By the year 1911, Squattedman has already become very popular among New Yorkers. However, he maintains anonymity. Therefore this situation is abused by too many unscrupulous guys who show themselves walking across New York avenues in a crouch and in his birthday suit, so that people would look at them with admiration in the belief that it is Squattedman in person who they are seeing. Until an emergency arises or an alarm voice is heard like “Help! Stop the thief!” and the false Squattedman stands erect and runs away in the opposite direction or even sides with the thief.
When the authentic Squattedman goes for a walk, he is dressed like a dandy. Almost always his transformation occurs within the privacy of his apartment: off come garments, his figure squats and, after a characteristic thud behind him, he shoots off out the window. (That very window that had to be expanded several times because too often he didn’t succeed in going through it and he ended up stamped against the wall or the window frame.)
Such is Squattedman’s popularity that newspapers have begun to call him “the New York Superhero.” However, there are still those who consider him rather a “Superantihero”. “A naked, squatted, elusive guy whose filiation is unknown, is not reliable, even if he is dedicated to fighting crime,” Ward McAllister recently sentenced. And McAllister’s judgements are final and cannot be appealed against.
But who the hell is this Ward McAllister whose opinions carry as much weight among the New York upper class as the opinions of a mustached histrionic leader among a bunch of morons?
Ward McAllister is the author of the Four Hundred’s List! That is, the list of the New Yorkers who really matter. The New Yorkers worthy of attending The Mrs. Astor’s Balls, of putting a doughnut on their head instead of a hat and of jumping rope without lifting their feet off the ground.
Going into more detail, Ward is a weirdo. What is more, he is an asshole. And above all, he is one of the greatest ass-kissers in modern history. (Without reaching the level of the bunch of morons that about twenty years later would be around a certain German histrionic leader with a mustache.)
This ability of him is the only thing that can explain the enormous influence he exerts on New York high society. Because, following his own strict criteria, he would be the first to exclude himself from his famous list if he could see himself with his own eyes. But he shuns mirrors and burnished surfaces. He doesn’t know his appearance other than what his flatterers tell him. Ward McAllister is afraid of not measuring up to his own standards and that’s why he hates mirrors. (Also because as a young man he held bitter discussions with a stubborn young man who lived in his house’s lobby, until he discovered that it was his own reflection in a full-length mirror.)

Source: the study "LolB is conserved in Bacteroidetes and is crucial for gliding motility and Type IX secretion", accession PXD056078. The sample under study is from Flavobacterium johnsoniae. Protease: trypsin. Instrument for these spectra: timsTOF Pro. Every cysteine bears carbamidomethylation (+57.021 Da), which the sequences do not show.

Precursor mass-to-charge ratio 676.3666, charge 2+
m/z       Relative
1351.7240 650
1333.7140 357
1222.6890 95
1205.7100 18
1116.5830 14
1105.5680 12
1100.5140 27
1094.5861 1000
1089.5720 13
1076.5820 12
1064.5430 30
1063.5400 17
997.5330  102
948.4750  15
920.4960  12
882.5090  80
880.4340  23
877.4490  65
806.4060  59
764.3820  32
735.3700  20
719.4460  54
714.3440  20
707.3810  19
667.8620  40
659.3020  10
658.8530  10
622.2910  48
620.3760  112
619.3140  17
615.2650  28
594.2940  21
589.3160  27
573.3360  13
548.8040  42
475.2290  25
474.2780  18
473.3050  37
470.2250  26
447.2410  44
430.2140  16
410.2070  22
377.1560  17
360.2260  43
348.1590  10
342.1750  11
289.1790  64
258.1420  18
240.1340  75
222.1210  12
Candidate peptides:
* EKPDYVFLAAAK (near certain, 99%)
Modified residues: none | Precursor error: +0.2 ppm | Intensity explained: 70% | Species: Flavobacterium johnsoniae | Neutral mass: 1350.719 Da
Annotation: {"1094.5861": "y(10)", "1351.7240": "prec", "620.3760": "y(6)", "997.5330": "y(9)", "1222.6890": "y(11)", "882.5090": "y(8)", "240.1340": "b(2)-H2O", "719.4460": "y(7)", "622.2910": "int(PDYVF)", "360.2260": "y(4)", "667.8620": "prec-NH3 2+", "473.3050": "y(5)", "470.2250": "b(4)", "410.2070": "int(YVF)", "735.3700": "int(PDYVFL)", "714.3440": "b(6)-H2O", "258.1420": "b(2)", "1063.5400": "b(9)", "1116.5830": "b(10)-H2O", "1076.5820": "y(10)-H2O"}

Spiritually speaking, he has a depth of feeling and thought close to that of a brick wall (although he does not reach such a level). Physically, he has a great resemblance to a cockroach: identical oval and crushed body, the same two long thin antennae protruding from his head … Almost the only difference is that he walks on two legs.
The resemblance is such that Horatio Alger Jr (who dislikes cockroaches so much that he is always armed with a roach spray) almost killed Ward by spraying him with pyrethrum when he was introduced to him at a party.
Because that’s another difference between Ward and a cockroach: while the cockroach has a penchant for damp and dark basements, Ward loves the luxurious and profusely lit ballrooms.
In his French aristocrat character of François de La Rochefoucauld, Squattedman has had occasion to treat this Ward McAllister. It was in one of these random meetings in a ballroom when McAllister, trying to justify his urinary incontinence at the expense of a ficus, confessed to him that he was being blackmailed by some Eskimos.
This confession, however, was interrupted by the sudden showing up of the hostess bitterly complaining that lately her ballroom’s ficus were dying for unknown reasons.
Now, however, McAllister is in an even more serious hurry: during The Four Hundred’s balls, he cannot fulfil the ceremony of roll call because his list has been stolen. As a result, high society ballrooms are filled with homeless and hookers while la crème de la crème of New York society stay on the threshold.